Caroline Speed; Week 6 MED1011; Biochemistry
To interpret signals a cell must have an appropriate receptor protein. In multicellular organisms signals may be local or distant. A signal transduction process is entire signalling process, from signal detection to final response. Involves a signal, a receptor, transduction and effects. Receptor activates intracellular signalling proteins, which activates effector proteins which act on the cell. A ligand is a signalling molecule that binds a receptor, binding of ligand causes receptor to change shape. Binds according to law of mass action and therefore binding is reversible (R + L <-> RL). Ligands can have plasma membrane receptors (large or polar molecules that cannot cross the plasma membrane, such as insulin) or cytoplasmic receptors (small/nonpolar molecules that can cross the plasma membrane, such as steroids).
Three well studied types of transmembrane receptors are ion channel receptors, protein kinases and G protein linked receptors. Ion channels are gates which are activated to open or close. An example is ACh receptor, there is a change in shape on binding the ligand. Some receptor proteins become kinases when activated, phosphate is transferred from ATP to protein, changing its shape or polarity. Sometimes it phosphorylates itself (autophosphorylation). Insulin receptors are kinase receptors, when insulin binds it dimerises and changes shape to reveal cytoplasmic active site, substrate is phosphorylated.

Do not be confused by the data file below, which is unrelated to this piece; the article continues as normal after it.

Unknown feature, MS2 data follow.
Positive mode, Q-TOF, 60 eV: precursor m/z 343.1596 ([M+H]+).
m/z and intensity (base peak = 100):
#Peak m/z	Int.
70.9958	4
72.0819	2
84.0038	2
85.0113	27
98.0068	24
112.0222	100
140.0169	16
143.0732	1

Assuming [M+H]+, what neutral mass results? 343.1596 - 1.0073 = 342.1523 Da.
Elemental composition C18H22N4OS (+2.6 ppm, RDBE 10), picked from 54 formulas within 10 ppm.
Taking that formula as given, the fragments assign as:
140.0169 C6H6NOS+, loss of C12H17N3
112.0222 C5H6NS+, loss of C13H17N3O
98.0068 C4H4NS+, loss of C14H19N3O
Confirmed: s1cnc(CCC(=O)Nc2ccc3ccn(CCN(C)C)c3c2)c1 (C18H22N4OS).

Seven spanning G protein linked receptors have ligands binding and changing shape of the protein on the cytoplasmic side. Exposes a binding site for the G protein. G protein also has a binding site for GTP, the GTP bound subunit separates and moves along the membrane until it finds an effector protein. Effector protein may catalyse many reactions, amplifying the signal.
Cytoplasmic receptors bind with proteins that cross the plasma membrane, receptor can change shape and enter the nucleus where it acts as a transcription factor eg steroids. Intracellular signalling molecules mediate between receptor and cellular response (second messengers and signalling proteins). Signal initiates series of events that eventually leads to a final response. In a protein kinase cascade signal transduction catalyses the phosphorylation of target proteins, is a cascade because each kinase phosphorylates the next. Ras is part of a cascade that influences cell division. MAPK at the end of the cascade phosphorylates AP-1 converting it to an active transcription factor.
Advantages to having many kinase steps are that each kinase can phosphorylate many other kinases, leading to amplification of the signal at each stage. Having many steps affecting different target proteins allows for a variety of responses by different cells to the same signal. Ras is like a protein switch, switched on by GTP binding and switched off by GTP hydrolysis.